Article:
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Budget Box -- HTPC Duty Mainly

TheRicanTheRican Member
edited Jul 2013 in Hardware
I'm thinking about putting together an HTPC box but I'm getting torn between having it do double duty and play games as well.

As far as what I'm looking into hardware wise:

image

What do ya'll think? Under powered?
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Comments

  • Forgot the harddrive: WD 1.5 TB, 7200rpm Green drive
  • ThraxThrax Professional Shill, Watch Slut, Mumble Hivemind Drone Austin, TX Icrontian
    When you say "play games," can you specify what games, and what quality levels you expect in those games?
  • Hah, well mostly CS:GO and steam games. Not expecting too high of performance from an APU, but some research shows it can play Skyrim and BF3 relatively well abet with lower quality.

    I was thinking of possibly getting a HD 6670 GPU to crossfire so I can at least play newerish titles with alright FPS.

  • ThraxThrax Professional Shill, Watch Slut, Mumble Hivemind Drone Austin, TX Icrontian
    Lots of games on Steam have very high performance demands once you start turning up the anti-aliasing levels.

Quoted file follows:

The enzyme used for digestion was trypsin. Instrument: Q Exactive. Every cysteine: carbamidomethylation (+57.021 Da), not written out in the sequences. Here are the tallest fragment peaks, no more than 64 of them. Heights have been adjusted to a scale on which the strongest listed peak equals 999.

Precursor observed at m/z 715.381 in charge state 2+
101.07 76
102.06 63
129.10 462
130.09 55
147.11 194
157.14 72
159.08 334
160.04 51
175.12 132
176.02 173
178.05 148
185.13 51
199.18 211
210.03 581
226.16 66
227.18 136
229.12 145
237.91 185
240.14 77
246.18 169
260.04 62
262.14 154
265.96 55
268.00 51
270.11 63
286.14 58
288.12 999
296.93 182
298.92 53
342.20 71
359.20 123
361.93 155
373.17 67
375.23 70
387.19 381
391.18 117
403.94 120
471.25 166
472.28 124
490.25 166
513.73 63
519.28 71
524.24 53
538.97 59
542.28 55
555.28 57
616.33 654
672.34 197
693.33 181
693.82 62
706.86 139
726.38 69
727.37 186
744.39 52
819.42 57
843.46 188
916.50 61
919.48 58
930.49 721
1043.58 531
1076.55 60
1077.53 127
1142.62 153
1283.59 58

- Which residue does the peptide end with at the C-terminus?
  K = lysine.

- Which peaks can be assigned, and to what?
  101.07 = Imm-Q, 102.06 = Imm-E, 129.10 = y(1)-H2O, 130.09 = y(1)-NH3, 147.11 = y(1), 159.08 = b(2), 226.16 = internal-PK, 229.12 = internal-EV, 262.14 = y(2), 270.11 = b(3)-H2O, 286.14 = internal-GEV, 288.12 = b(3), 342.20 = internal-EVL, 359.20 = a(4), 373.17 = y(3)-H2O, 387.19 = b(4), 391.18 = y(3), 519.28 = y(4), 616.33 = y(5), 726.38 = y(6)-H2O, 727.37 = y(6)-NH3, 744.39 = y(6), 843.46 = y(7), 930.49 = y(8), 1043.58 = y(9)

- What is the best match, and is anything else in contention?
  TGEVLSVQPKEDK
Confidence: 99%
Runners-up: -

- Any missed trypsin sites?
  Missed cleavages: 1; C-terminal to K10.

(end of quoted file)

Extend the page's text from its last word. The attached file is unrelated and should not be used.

But for what games you've identified, I recommend going with a 6700K or 6800K. Probably not worth it to add a 6670, but a 7790 would be an excellent (and relatively inexpensive) step up from the APU's graphics. Low power requirements and cool running, plus it's small, so I imagine it would fit in an mATX case.

    One other thing I wanted to point out: DiabloTek is a no-name power supply company with a history of suspect quality control. I strongly encourage you to read some power supply reviews to find a more reputable option so that you don't put your system at risk.

    DISCLAIMER: I am the marketing and PR manager for AMD's desktop graphics cards. Please understand that I am making recommendations in a personal capacity to help you achieve your performance objectives. Even so, I want you to know who and what I am so you can judge the validity of my claims on your own if you desire.
  • Yeah I couldn't find anything that I knew for sure would fit into an mATX case (Yeah, I probably should know that already).

    Plus Newegg didn't have a lot of options (guess I should have gone to TigerDirect).

    Thanks for the recommendations Thrax, appreciate it.
  • GHoosdumGHoosdum Icrontian
    I have this 7750 which easily fits in my mATX desktop case with low profile bracket, doesn't use any external power connector, and is plenty fast for all my gaming needs.